The regulator confirmed its view that levels of bad debt costs across the business retail market are exceeding 2% of non-household revenue, thereby allowing "a temporary increase" in the maximum prices. Adjustments to price caps will apply for a minimum of two years to reduce the step changes in price that customers might experience.
Measures introduced since March 2020 to contain the spread of Covid-19 could lead to retailers facing higher levels of customer bad debt. Retailers’ abilities to respond to this are expected to be constrained by Ofwat strengthening protections for non-household customers during Covid-19 and the presence of price caps.
In April last year, Ofwat committed to provide additional regulatory protection if bad debt costs across the market exceeded 2% of non-household revenue.
Georgina Mills, Business Retail Market Director at Ofwat said: “These decisions aim to protect the interests of non-household customers in the short and longer term, including from the risk of systemic Retailer failure as the business retail market continues to feel the impacts of COVID-19. By implementing market-wide adjustments to price caps, we aim to minimise any additional costs for customers in the shorter term by promoting efficiency and supporting competition.”
There are also three areas where Ofwat has not reached definitive conclusions and is seeking further evidence and views from stakeholders:
- Pooling excess bad debt costs – Ofwat proposes that the recovery of excess bad debt costs is pooled across all non-household customers, via a uniform uplift to price caps.
- Keeping open the option of not pursuing a true up – For example if outturn bad debt costs are not materially higher than the 2% threshold.
- Undertaking the true up – If a 'true up' is required, Ofwat has set out how it expects this to work in practice.
Further consultation on the proposed adjustments to REC price caps can be expected by December.
"While it’s great that regulators are helping the industry deal with bad debt in the wake of the pandemic, raising prices only treats the symptoms. Instead, water companies should head upstream, using customer data to identify and rectify the causes of bad debt, stop it at source and help prevent it from occurring in the first place," she said.
"While recouping costs is a must, water companies shouldn’t just rely on the regulator. Data can help companies segment customers, identify and assist customers that are struggling financially, avoiding penalising the entire customer in tackling the cause of the issue."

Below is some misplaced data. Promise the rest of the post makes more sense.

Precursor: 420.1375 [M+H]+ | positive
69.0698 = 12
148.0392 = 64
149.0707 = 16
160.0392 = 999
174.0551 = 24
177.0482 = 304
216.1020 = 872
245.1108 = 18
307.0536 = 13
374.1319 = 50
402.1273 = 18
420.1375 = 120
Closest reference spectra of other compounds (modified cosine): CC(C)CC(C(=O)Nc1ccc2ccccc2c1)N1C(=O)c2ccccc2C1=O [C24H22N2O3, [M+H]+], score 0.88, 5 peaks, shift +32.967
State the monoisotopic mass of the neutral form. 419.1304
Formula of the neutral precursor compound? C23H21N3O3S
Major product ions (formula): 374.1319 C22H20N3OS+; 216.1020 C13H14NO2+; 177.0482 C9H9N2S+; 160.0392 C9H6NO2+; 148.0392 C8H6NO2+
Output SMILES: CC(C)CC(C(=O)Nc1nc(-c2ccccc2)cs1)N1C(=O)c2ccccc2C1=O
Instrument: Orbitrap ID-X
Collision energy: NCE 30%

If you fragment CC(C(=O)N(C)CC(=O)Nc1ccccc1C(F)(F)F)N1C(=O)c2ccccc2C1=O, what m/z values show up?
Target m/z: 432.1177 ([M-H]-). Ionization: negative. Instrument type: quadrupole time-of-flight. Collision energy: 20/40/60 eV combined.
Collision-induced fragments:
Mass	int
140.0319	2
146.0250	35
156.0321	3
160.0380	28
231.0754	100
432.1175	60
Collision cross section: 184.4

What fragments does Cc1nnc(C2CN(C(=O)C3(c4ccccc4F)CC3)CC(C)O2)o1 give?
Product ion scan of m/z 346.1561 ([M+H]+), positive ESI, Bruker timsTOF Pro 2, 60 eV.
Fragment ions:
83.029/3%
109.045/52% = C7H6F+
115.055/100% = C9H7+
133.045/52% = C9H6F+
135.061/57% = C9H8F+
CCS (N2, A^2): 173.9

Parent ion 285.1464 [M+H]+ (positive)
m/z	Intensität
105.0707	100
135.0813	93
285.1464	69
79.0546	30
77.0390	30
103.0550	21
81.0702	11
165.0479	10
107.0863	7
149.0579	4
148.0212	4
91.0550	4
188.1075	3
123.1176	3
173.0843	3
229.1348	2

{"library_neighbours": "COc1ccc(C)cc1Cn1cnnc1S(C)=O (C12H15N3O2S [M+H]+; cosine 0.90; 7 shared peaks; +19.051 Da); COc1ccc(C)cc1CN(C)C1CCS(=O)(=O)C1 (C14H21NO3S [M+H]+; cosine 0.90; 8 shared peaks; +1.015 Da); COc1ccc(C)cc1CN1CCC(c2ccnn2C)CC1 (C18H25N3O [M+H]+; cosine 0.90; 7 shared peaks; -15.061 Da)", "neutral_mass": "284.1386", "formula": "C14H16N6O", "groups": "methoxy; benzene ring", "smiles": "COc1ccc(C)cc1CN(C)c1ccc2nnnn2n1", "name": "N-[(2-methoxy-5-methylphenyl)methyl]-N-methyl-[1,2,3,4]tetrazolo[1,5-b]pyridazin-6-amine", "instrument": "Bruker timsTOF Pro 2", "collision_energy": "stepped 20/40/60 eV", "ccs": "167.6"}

United Utilities picks up pipeline award
A race-against-time plumbing job to connect four huge water pipes into the large Haweswater Aqueduct in Cumbria saw United Utilities awarded Utility Project of the Year by Pipeline Industries Guild.
The Hallbank project, near Kendal, was completed within a tight eight-day deadline, in a storm and during the second COVID lockdown last November – and with three hours to spare. Principal construction manager John Dawson said the project helped boost the resilience of water supplies across the North West.
“I think what made us stand out was the scale, the use of future technology and the fact that we were really just one team, working collaboratively for a common goal," he said.
Camus Energy secures $16m funding
Camus Energy, which provides advanced grid management technology, has secured $16 million in a Series A round, led by Park West Asset Management and joined by Congruent Ventures, Wave Capital and other investors, including an investor-owned utility. Camus will leverage the operating capital to expand its grid management software platform to meet growing demand from utilities across North America.
As local utilities look to save money and increase their use of clean energy by tapping into low-cost and low-carbon local resources, Camus' grid management platform provides connectivity between the utility's operations team, its grid-connected equipment and customer devices.